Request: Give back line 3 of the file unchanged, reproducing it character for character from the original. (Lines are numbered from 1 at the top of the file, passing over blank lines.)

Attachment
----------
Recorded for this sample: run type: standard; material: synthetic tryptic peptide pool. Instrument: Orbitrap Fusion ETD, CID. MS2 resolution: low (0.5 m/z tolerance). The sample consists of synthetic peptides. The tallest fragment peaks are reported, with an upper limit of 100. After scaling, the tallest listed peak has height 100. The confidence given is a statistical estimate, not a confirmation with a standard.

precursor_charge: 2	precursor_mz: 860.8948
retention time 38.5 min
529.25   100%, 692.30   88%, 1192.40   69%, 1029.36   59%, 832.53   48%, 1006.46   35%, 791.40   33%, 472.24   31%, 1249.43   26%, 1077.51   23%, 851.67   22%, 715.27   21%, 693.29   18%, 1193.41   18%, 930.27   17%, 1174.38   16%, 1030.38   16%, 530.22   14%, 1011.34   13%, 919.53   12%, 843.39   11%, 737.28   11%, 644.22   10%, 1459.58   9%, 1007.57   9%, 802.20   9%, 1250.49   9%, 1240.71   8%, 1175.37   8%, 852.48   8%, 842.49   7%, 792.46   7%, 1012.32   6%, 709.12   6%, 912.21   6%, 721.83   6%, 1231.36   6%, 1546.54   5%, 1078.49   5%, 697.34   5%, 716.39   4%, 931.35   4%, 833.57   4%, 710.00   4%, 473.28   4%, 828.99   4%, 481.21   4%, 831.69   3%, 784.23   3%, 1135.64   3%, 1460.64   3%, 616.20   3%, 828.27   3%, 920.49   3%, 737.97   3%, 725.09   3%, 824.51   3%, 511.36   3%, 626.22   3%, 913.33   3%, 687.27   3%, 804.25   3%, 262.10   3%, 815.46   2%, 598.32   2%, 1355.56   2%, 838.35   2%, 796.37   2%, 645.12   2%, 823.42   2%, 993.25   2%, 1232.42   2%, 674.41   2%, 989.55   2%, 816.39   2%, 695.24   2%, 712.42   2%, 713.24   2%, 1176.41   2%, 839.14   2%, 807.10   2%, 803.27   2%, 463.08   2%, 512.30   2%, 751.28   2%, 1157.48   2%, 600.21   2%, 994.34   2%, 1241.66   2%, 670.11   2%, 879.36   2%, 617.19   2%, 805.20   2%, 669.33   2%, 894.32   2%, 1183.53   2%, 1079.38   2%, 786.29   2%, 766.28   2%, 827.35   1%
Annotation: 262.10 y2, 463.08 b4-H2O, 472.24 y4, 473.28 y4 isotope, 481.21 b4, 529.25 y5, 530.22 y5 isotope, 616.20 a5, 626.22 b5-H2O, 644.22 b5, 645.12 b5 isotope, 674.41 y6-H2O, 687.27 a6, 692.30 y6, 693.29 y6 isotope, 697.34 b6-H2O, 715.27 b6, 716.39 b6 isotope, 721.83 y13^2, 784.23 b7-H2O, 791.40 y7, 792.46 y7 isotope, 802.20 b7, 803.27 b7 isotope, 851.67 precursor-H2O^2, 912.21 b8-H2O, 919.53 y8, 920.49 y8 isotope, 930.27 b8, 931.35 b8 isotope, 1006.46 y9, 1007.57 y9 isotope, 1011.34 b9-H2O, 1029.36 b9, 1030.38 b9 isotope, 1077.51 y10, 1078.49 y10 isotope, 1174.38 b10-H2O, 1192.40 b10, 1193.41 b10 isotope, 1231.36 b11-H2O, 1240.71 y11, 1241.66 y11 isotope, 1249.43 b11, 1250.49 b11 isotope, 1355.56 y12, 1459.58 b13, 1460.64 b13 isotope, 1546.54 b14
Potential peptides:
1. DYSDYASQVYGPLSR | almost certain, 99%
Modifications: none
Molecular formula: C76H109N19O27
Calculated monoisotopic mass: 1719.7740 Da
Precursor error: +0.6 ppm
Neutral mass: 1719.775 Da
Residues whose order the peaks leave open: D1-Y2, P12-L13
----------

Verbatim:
retention time 38.5 min